Surgical management of multilevel cervical spine stenosis and spinal cord injury

Surgical management of multilevel cervical spine stenosis and spinal cord injury

Zhao-Wan Xu and Deng-Xing Lun evaluate the safety and feasibility of using open-door expansive laminopathy in combination with transpedicular screw fixation to treat conditions complicated by cervical spine fracture

Introduction
Operative treatment of cervical spine stenosis remains controversial [1]. Several options are commonly used, including anterior subtotal corpectomy combined with bone graft fusion and internal fixation [2,3], anterior discectomy combined with bone graft fusion and internal fixation [4,5], and posterior laminoplasty with or without internal fixation [6]. However, there are limitations with these options [1,6]. For instance, the multiple cervical vertebrae fusion with a large bone graft through anterior route could lead to severe disability of cervical mobility or poor fusion and severe complications, such as dysphagia and dyspnea [7–9]. On the other hand, posterior laminoplasty is a relatively simple operation, which could preserve cervical mobility with fewer postoperative complications; therefore, posterior laminoplasty has become one of the most effective approaches for multilevel cervical spinal stenosis.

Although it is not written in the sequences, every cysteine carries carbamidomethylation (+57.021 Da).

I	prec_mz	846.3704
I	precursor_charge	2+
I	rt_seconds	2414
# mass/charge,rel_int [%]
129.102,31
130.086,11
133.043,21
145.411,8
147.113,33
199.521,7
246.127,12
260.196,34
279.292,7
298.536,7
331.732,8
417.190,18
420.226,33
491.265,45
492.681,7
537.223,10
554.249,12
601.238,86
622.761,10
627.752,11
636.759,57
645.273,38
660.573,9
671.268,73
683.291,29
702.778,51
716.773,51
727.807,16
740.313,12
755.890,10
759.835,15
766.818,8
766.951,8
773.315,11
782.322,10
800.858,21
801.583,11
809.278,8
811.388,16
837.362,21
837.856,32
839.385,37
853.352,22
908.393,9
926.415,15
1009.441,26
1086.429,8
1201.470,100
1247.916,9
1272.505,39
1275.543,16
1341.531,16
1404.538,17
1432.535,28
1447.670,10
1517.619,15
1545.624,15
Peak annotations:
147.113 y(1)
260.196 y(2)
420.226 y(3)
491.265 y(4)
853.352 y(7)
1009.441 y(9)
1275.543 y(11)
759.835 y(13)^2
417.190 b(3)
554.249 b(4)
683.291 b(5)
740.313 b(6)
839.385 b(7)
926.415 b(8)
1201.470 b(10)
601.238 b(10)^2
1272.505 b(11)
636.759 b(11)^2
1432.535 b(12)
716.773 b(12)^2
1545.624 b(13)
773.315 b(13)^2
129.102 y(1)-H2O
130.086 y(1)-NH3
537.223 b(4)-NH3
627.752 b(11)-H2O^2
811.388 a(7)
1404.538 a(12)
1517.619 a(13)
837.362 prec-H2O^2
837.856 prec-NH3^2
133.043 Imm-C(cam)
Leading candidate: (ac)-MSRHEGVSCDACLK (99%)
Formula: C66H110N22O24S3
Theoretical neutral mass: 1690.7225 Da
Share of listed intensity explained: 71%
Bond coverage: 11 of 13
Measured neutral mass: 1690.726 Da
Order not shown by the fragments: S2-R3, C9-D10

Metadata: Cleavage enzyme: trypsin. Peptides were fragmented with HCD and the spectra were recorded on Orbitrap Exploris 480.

However, there is a lack of clinical study on the surgical strategy for multilevel cervical spinal stenosis and spinal cord injury complicated by unstable fracture. Although complete decompression could be achieved for spinal stenosis by posterior laminoplasty, the deterioration on the cervical vertebrae due to surgery could aggravate the instability of cervical vertebrae [2,6]. In contrast, the stability of cervical vertebrae could be reconstructed by anterior surgery, but at the cost of insufficient spinal decompression and more postoperative complications [3]. Therefore, to fulfill the requirements of both complete decompression and satisfactory stability of reconstruction is one of the challenges in clinical practice. The purpose of the current study was to evaluate the safety and feasibility of open-door expansive laminoplasty in combination with transpedicular screw fixation via posterior route for the treatment of multilevel cervical spinal stenosis complicated by cervical spine fracture.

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